However the practical aspects of the sporty Civic don’t count quite as highly as the tech specs.

Here, the new three-door Civic bristles with the best of Honda technology to ensure it delivers what the respected Type R nameplate promises.

The engine is a higher-tuned version of the 2.0-litre alloy four-cylinder seen in the sedan, punching out a healthy 148kW at 7800rpm (comparing with 114kW at 6200rpm for the sedan), along with a respectable 193Nm at what, at first, seems like a peaky 5600rpm until Honda tells you that 90 per cent of peak torque is already on hand by 2500rpm.

Honda has been using advanced valve control technology for longer than most car-makers and in this case the Type R engine gets variable timing for the inlet valves, as well as variable lift for both inlet and exhaust valves via twin-profile camshafts that increase lift at higher rpm.

The result is a tractable bottom-end for easy around-town driving and an eager top end that allows the Type R to spin willingly to an 8000rpm redline.

This engine is coupled to a close ratio six-speed transmission – no auto is offered – that extracts the most out of the eager 2.0-litre.

The upshot is that the Type R Civic will reach 100km/h from a standstill in a respectably swift 6.6 seconds and stop the clocks over a standing 400-metre sprint in just 14.8 seconds.

The Type R’s suspension is set to squat 15mm lower than the regular hatch, and the tracks have been bumped out by 20mm, while extra reinforcements in the body and the more rigidly mounted steering aim at giving a more racetrack oriented flavour.

The brakes, with four-channel ABS, electronic brake force distribution and emergency brake assist, are sizable 300mm ventilated discs at the front with solid 260mm rear discs.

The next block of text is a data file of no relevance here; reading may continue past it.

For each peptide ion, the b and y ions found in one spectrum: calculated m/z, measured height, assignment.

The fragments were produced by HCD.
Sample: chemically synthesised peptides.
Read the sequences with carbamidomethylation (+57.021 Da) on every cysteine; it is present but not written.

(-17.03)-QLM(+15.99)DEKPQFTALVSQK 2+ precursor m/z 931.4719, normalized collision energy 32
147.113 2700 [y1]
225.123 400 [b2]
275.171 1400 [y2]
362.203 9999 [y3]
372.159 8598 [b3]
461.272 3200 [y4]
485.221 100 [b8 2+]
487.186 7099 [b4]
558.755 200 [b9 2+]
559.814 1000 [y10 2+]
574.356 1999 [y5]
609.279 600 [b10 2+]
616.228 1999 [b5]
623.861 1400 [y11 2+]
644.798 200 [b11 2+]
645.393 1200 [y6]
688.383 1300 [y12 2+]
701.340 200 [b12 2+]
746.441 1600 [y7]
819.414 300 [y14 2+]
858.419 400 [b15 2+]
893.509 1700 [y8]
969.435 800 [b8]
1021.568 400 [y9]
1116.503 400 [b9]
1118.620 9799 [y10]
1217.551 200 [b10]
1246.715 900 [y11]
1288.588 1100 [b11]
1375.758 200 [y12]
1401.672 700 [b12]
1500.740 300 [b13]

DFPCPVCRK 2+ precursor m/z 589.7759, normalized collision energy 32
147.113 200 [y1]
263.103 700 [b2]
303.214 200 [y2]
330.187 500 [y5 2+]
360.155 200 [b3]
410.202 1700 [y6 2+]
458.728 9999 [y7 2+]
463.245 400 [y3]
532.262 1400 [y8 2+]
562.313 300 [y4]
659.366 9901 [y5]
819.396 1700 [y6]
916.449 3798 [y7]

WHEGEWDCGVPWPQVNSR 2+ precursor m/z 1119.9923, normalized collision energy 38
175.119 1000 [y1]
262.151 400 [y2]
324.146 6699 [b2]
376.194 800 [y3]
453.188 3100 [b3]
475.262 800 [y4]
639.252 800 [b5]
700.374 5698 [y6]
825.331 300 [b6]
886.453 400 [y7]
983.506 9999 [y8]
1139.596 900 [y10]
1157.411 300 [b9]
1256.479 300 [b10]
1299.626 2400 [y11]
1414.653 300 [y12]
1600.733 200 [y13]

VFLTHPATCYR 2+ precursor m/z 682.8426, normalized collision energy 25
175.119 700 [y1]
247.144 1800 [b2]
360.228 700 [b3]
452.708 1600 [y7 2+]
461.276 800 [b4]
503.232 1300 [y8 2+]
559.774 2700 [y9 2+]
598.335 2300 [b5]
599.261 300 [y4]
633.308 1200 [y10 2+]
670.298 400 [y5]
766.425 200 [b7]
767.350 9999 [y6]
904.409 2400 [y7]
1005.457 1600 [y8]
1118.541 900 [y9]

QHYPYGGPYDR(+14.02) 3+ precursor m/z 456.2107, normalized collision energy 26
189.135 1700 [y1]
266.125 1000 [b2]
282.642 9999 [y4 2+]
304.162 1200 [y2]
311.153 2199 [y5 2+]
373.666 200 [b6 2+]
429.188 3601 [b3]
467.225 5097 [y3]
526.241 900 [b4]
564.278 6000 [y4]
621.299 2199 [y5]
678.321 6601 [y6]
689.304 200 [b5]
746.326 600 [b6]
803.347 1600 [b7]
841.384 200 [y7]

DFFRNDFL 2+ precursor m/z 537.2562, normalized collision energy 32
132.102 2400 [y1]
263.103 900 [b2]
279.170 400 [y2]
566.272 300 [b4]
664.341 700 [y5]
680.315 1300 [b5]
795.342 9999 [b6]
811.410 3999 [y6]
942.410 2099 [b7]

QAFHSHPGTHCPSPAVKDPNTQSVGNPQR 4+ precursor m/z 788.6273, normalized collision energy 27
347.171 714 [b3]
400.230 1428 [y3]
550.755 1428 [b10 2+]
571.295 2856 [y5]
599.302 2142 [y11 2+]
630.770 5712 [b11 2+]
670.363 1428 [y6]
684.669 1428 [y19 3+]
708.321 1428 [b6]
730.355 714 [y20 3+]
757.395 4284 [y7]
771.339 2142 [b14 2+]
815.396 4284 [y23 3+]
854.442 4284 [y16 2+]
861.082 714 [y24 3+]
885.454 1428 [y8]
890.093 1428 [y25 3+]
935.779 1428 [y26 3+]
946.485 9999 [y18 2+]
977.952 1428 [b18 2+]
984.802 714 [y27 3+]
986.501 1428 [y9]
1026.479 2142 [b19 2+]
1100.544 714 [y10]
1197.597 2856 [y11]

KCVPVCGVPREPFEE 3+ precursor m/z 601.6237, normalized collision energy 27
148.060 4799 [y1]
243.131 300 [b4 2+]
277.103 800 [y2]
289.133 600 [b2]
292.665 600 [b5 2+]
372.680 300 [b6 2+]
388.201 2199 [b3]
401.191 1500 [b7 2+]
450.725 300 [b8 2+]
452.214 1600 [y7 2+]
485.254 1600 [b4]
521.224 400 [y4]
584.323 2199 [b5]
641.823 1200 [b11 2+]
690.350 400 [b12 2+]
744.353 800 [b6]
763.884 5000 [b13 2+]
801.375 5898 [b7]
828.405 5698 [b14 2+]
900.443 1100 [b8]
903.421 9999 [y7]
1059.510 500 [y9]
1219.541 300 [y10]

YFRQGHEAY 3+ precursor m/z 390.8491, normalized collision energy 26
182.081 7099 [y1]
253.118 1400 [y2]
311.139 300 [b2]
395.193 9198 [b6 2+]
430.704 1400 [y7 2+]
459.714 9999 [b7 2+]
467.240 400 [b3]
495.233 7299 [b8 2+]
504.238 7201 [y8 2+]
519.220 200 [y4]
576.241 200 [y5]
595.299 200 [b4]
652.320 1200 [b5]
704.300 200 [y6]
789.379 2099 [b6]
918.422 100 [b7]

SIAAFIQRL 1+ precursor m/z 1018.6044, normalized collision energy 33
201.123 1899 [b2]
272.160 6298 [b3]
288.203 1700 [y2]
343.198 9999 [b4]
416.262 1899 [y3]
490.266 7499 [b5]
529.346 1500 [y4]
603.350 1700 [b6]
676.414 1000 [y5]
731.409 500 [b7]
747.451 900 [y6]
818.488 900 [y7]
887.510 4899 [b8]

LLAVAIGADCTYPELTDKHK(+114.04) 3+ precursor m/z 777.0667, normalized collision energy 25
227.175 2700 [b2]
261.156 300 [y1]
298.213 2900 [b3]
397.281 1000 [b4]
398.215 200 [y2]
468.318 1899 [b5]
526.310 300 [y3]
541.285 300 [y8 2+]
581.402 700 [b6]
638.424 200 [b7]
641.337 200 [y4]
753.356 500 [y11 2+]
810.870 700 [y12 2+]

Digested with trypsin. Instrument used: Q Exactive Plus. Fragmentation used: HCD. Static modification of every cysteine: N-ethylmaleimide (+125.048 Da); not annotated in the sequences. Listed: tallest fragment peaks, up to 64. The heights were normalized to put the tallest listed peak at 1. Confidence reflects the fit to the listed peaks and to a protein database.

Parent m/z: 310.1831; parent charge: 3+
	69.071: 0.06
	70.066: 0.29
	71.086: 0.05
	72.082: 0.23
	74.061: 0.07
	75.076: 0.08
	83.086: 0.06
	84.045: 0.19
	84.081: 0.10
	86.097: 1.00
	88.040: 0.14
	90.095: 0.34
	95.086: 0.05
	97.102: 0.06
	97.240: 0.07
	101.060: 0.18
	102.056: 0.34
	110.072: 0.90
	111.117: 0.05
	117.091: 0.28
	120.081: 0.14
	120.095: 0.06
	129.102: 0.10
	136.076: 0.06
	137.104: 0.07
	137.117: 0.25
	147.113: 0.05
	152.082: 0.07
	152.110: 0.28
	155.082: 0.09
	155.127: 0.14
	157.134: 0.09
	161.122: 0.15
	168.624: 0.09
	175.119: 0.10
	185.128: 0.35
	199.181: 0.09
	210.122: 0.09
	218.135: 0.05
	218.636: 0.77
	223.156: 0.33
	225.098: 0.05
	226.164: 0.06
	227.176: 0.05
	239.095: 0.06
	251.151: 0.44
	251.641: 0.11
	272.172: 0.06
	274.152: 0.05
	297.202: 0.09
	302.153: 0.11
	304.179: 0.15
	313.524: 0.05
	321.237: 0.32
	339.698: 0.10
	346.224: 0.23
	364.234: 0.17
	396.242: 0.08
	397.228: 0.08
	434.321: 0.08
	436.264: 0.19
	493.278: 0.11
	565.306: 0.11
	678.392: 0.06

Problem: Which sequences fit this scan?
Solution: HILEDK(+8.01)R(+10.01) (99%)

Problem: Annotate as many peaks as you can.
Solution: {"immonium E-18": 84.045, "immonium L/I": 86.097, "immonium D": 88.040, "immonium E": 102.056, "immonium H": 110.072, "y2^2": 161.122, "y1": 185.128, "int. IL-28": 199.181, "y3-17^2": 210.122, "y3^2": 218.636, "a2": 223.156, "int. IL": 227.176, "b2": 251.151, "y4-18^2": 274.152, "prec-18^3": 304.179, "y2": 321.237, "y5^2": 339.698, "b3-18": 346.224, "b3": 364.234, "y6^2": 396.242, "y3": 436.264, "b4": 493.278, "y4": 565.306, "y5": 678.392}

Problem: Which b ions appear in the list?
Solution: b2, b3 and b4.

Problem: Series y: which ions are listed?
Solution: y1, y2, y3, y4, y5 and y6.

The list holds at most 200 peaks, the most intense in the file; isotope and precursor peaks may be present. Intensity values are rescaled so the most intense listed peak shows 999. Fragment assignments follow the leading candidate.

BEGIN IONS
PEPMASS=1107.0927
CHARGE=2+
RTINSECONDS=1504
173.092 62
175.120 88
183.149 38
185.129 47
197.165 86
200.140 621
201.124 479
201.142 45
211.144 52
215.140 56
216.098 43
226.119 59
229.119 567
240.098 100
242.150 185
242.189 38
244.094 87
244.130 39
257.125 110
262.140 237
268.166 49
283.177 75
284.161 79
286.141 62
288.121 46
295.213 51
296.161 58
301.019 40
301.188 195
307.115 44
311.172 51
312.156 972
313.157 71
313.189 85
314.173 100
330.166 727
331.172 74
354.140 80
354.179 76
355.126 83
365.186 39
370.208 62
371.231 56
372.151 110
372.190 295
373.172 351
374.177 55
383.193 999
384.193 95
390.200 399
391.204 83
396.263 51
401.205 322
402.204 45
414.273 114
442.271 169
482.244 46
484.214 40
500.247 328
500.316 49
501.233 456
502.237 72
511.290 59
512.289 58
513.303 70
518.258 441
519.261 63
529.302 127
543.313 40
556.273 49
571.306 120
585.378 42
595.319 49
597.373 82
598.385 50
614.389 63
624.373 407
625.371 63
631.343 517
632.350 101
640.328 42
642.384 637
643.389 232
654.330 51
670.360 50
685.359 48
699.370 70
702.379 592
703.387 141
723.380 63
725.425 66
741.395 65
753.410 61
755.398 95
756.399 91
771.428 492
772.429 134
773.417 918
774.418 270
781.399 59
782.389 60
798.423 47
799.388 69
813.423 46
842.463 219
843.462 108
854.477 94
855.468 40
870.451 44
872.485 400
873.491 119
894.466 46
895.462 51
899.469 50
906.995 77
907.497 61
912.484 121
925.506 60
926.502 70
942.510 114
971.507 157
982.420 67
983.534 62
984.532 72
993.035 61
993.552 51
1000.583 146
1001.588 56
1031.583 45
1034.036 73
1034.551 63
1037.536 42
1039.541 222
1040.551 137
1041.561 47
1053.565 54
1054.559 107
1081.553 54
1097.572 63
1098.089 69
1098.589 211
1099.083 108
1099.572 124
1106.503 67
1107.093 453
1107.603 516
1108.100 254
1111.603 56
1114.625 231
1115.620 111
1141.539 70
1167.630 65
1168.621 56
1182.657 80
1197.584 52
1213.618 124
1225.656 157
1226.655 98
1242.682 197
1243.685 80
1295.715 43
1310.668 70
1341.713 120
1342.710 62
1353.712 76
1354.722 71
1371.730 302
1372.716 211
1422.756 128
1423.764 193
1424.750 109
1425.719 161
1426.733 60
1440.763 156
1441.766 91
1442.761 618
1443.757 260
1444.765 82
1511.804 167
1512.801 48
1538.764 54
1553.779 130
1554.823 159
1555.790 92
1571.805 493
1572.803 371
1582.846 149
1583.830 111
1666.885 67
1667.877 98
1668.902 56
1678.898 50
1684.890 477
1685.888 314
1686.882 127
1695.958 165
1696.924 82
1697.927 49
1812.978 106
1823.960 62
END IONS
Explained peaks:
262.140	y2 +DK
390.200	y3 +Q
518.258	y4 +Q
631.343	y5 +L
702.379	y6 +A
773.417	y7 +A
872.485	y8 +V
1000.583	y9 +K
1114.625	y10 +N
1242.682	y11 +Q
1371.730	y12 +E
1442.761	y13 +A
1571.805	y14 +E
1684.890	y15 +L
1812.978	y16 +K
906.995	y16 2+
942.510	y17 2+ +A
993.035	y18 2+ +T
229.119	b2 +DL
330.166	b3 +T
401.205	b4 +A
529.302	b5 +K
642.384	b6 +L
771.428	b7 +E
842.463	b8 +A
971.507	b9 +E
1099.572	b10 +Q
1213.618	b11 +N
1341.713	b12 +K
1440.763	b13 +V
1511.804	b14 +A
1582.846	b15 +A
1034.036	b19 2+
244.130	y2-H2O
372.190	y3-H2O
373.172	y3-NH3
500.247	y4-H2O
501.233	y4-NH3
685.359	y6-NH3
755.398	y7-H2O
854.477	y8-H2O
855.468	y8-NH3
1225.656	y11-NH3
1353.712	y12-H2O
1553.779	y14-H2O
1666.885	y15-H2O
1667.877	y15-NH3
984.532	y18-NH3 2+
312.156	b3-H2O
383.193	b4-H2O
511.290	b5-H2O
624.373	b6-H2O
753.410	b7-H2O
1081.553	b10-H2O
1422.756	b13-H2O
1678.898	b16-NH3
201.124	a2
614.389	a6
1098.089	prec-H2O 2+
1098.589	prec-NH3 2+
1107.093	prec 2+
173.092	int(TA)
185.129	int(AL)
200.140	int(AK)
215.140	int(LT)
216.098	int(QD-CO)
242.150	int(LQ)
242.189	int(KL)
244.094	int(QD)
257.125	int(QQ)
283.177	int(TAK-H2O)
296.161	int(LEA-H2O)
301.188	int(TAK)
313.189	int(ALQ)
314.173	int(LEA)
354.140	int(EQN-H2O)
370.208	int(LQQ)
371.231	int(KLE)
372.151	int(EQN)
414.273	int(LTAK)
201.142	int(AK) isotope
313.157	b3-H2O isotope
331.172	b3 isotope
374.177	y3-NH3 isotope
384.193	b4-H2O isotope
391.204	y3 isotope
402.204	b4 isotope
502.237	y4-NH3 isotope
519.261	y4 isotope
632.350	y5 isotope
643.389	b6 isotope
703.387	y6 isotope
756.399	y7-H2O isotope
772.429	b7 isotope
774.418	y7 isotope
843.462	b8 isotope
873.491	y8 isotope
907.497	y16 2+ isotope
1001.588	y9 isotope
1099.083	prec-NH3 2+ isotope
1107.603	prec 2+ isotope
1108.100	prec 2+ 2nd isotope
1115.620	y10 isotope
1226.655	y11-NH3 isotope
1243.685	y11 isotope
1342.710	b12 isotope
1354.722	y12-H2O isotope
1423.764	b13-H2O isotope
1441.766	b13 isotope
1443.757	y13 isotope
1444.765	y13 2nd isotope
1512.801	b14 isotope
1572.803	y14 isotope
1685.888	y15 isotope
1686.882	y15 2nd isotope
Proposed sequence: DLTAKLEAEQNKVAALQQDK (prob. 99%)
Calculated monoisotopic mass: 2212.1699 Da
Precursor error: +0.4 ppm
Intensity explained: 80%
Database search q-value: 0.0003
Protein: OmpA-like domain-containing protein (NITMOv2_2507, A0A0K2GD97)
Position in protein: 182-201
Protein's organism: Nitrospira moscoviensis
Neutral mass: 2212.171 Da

Inside, the hatch picks up the two-level dash theme of the sedan and adds nicely grippy sports seats, "drilled" floor pedals and a leather-rimmed three-spoke steering wheel with buttons for operating the radio and the standard cruise control.

Equipment levels include dual front and side airbags, full-length curtain airbags, climate-control, cruise control and switchable VSA electronic stability control.

######In early 2009 Honda introduced a facelifted Civic sedan range, incorporating a range of minor improvements as well as the standard fitment of ESC stability control.

However, while the big news was the very late arrival of the long-awaited hatch version, its even larger price – from $38,990 for the manual Si five-door – proved to be a massive disappointment, ensuring tiny sales volumes.

Compared to the seventh-generation, 2000-2005 Civic Vi/VTi five-door hatch – this car’s direct predecessor – the 2009 Si is smaller, measuring at 4720mm and 1460mm in length and height respectively, but 65mm wider at 1765mm.

With room for five people, cabin space increases compared to the old Civic hatch despite the smaller dimensions, with the Jazz’s ‘Magic Seats’ fitted as a result of the fuel tank moving from beneath the rear seat to underneath the front ones.

The cargo’s total volume with the rear seats up is 415 litres.

At the other end of the Civic Si is a Euro4-compliant 1799cc 1.8-litre single-cam 16-valve i-VTEC four-cylinder engine familiar to UH Civic VTi sedan owners.

Running on 91 RON unleaded petrol, it delivers 103kW of power at 6300rpm and 174Nm of torque at 4300rpm to the front wheels via a six-speed manual or five-speed automatic gearbox. Honda expects 75 per cent of all buyers will want to have their gears shifted for them.

Steering is via an electric rack and pinion set-up, while a Torsion beam rear axle matches the MacPherson strut front suspension system. Brakes are 320mm ventilated discs up front and 305mm solid discs in the rear.

Aiding its five-star Euro NCAP crash test result is ESC (dubbed VSA in Honda-speak), ABS anti-lock brakes, EBD Electronic Brake-force Distribution, breakaway foot pedals, double pre-tensioner front seatbelts, dual front airbags, side airbags, and curtain airbags.

Reflecting its premium pricing, Honda has loaded the Civic Si with leather upholstery, dual zone automatic air-conditioning, tilt and telescopic steering, fog lights, 17-inch alloy wheels, rain-sensing wipers, automatic headlights, rear parking sensors, cruise control and an alarm, among other features.